On the July 27 edition of MSNBC's Hardball with Chris Matthews, Washington Post staff writer Mike Allen falsely asserted that former ambassador Joseph C. Wilson IV claimed that Vice President Dick Cheney sent him to Niger in 2002. In fact, Wilson has made it clear that the CIA, not Cheney, sent him to Niger to investigate the reported sale of uranium to Iraq.
On Hardball, Allen said:
ALLEN: Well, I mean, what we are seeing is there was a germ of accuracy in what Joe Wilson has been going around saying, that the vice president sent him. Yes, the vice president did not personally send him. Maybe he didn`t even know who went. But you can see where Joe Wilson got that idea.
While Allen correctly noted that Cheney did not personally send Wilson to Niger, he wrongly stated that Wilson has asserted that Cheney did. In his July 6, 2003, New York Times op-ed, Wilson wrote that CIA officials sent him to answer questions from Cheney's office about a particular intelligence report. On the August 3, 2003, edition of CNN's Late Edition, Wilson stated that "it's absolutely true that neither the vice president nor Dr. [then-National Security Adviser Condoleezza] Rice nor even [then-Director of Central Intelligence] George Tenet knew that I was traveling to Niger."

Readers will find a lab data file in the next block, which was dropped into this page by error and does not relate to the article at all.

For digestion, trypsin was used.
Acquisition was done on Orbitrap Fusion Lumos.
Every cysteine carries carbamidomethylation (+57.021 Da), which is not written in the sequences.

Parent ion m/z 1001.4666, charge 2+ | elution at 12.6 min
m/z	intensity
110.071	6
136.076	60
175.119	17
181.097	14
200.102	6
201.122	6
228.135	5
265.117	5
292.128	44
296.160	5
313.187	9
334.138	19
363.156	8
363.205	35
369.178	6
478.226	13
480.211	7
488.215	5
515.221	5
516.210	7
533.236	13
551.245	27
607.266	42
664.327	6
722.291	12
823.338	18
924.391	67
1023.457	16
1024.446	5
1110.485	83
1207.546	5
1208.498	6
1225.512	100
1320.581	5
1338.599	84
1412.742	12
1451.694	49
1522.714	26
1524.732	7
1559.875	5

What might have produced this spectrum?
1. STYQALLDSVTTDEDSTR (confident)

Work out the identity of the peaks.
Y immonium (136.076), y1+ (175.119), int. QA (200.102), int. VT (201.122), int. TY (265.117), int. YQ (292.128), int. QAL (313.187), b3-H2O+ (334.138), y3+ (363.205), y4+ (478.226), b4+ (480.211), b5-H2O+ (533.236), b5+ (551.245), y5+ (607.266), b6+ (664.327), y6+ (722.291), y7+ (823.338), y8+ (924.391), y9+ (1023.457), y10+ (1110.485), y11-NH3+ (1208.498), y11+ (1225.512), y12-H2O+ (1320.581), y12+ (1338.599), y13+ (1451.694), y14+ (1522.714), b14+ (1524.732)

The false claim that Wilson stated or implied that Cheney sent him to Niger is significant to the controversy surrounding White House senior adviser Karl Rove's alleged outing of Wilson's wife, former CIA operative Valerie Plame. Rove's defenders have repeated (here, here, and here) this spurious allegation in an attempt to justify Rove's purported leaking of Plame's identity to Time magazine correspondent Matthew Cooper. Rove's defenders have claimed that he had a legitimate interest in setting the record straight, asserting that Plame, not Cheney, had actually authorized the trip. Media Matters for America has also previously debunked the assertion that Plame authorized her husband's trip.
Allen has written numerous articles for The Washington Post on the Plame leak controversy.